Intel and Nvidia take licensing kerfuffle to court
Huang claims PC's soul
A continuing dispute between Intel and Nvidia over the scope of a 2004 cross-licensing pact has, rather unsurprisingly, made its way to court.
Chipzilla filed a motion in Delaware court on Monday asking for a judge to bar Nvidia from making chipsets compatible with Intel's Nehalem-based processors.
Nehalem introduces an integrated memory controller and a new bus technology called QuickPath Interconnect (QPI). If Nvidia wants its nForce motherboards to support Nehalem chips, it needs to license QPI technology.
The graphics chip maker claims it already has the right to make Nehalem-compatible boards through a four-and-a-half year old cross licensing deal with Intel.
Intel claims the agreement doesn't cover new bus technologies, while Nvidia claims the agreement doesn't limit the licensing to specific products.
The court action prompted Nvidia's outspoken CEO Jen-Hsun Huang to send out a response today, declaring the company was confident the licensing agreement covers their ass. And of course, since this is a Huang statement, it's also 65 per cent rant:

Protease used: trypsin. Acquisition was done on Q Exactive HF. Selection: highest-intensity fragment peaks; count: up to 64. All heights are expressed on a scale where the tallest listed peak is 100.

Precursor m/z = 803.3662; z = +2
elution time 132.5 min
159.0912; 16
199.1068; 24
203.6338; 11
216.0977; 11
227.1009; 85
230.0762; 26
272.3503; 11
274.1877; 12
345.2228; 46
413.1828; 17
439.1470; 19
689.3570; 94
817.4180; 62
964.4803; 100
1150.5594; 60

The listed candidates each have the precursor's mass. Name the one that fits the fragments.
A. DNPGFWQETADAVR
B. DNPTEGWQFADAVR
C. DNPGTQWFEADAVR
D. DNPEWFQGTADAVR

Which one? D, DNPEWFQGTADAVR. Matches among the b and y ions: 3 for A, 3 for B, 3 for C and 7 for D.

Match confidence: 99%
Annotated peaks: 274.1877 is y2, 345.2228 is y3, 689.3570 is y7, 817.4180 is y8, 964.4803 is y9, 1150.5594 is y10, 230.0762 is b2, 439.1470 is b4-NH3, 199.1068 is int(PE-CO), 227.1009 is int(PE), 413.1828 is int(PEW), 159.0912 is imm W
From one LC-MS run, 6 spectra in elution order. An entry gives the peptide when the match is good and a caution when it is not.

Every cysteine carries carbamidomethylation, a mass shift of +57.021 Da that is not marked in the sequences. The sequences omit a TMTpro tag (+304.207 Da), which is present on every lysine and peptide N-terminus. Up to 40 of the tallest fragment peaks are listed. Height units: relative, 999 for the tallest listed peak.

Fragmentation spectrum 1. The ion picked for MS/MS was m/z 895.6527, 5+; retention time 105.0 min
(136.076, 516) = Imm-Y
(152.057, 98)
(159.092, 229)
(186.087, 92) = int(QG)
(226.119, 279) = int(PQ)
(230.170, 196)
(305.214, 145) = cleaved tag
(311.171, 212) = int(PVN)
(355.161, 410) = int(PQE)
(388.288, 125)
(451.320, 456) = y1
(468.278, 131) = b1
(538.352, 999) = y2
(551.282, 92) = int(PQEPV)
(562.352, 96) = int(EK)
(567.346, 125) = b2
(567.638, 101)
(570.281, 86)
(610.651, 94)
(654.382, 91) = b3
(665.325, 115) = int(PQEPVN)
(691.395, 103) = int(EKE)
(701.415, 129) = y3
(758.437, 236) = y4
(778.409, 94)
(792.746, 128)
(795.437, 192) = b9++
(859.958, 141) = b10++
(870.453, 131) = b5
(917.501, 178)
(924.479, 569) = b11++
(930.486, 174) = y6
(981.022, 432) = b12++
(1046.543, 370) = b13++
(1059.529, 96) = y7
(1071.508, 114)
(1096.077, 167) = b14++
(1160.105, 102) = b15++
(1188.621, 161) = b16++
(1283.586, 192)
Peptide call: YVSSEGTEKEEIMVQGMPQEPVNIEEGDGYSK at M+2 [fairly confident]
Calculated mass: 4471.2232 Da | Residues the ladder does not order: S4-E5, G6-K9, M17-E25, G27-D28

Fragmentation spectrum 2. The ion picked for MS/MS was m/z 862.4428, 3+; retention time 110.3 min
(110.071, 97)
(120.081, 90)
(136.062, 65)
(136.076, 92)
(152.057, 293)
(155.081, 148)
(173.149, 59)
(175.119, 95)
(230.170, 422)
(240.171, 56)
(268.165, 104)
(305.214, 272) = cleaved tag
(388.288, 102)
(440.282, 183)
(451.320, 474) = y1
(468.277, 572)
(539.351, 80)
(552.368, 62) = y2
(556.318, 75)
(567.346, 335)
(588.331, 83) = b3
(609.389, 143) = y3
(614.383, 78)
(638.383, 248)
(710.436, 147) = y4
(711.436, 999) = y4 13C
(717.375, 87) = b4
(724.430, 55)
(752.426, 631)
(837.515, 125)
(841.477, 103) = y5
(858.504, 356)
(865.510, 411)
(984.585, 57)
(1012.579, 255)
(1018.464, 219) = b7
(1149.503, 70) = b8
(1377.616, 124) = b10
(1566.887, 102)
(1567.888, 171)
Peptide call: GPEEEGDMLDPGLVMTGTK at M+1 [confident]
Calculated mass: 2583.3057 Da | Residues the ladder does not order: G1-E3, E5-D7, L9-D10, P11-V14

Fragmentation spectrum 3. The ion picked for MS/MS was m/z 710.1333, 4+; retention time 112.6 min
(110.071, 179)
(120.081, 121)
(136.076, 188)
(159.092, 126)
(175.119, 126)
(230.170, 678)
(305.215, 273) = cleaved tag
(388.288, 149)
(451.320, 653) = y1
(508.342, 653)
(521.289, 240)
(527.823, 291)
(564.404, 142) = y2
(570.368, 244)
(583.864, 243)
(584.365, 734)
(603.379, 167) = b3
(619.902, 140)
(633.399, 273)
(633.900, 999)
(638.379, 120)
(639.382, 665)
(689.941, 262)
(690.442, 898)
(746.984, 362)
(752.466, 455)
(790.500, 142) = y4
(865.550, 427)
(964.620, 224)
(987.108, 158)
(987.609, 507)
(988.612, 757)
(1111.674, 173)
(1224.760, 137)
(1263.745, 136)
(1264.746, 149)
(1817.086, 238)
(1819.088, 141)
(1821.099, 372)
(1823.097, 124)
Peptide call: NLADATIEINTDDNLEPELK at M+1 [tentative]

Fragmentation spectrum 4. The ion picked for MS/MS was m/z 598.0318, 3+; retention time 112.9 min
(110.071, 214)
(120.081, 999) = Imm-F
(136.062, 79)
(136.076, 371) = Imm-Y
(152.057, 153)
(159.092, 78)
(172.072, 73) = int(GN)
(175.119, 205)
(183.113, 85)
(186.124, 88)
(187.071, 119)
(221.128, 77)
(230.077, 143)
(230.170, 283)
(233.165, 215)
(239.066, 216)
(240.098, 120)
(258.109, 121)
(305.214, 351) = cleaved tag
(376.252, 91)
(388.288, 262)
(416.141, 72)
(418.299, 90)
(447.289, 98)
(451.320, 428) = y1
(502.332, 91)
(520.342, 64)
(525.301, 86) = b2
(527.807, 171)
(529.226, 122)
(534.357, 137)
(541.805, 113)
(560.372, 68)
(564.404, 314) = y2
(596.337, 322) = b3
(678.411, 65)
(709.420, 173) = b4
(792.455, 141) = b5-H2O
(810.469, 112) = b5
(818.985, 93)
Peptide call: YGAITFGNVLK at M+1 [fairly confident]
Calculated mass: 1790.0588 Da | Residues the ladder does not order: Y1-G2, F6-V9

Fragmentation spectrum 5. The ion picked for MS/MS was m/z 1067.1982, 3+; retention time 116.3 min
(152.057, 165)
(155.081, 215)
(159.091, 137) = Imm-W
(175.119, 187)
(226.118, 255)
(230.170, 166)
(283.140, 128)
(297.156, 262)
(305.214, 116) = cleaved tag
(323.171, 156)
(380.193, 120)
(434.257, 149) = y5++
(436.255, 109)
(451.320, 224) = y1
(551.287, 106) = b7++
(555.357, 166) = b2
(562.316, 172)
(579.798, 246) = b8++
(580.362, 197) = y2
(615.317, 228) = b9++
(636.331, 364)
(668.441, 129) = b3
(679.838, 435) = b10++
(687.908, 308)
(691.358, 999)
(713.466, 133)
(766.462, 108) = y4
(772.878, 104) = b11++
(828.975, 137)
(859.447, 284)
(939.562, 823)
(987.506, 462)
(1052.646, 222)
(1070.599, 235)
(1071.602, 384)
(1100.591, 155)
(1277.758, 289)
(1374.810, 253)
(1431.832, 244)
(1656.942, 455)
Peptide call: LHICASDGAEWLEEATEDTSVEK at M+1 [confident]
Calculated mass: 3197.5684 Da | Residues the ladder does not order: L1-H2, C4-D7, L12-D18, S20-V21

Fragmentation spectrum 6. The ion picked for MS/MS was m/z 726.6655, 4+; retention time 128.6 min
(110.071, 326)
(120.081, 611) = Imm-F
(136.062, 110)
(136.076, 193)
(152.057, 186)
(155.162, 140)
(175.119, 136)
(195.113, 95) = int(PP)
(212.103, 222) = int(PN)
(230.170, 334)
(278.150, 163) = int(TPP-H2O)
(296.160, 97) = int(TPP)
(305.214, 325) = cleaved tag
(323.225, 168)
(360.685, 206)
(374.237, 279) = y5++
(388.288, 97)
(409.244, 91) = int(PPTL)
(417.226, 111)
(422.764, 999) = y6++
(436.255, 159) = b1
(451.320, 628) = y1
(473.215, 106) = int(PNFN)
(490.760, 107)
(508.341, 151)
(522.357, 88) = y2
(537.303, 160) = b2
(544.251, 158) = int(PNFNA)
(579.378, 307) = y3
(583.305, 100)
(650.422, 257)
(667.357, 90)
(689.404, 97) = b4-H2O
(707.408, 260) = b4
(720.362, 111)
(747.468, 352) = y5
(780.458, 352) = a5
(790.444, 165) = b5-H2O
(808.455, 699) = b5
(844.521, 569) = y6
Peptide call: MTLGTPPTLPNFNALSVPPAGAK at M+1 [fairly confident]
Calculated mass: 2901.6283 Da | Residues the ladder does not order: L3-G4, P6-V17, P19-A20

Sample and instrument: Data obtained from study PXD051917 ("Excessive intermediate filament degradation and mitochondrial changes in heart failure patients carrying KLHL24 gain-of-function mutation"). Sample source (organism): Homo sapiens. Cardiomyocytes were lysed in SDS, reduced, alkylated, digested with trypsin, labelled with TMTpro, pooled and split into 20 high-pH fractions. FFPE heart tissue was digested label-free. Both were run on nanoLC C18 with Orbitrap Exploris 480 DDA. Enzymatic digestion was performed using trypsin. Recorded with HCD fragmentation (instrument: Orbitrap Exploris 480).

"We are confident that our license, as negotiated, applies," Huang said in the statement. "At the heart of this issue is that the CPU has run its course and the soul of the PC is shifting quickly to the GPU. This is clearly an attempt to stifle innovation to protect a decaying CPU business."
Definitely sounds like the companies are becoming increasingly bitter as the dispute goes on. ®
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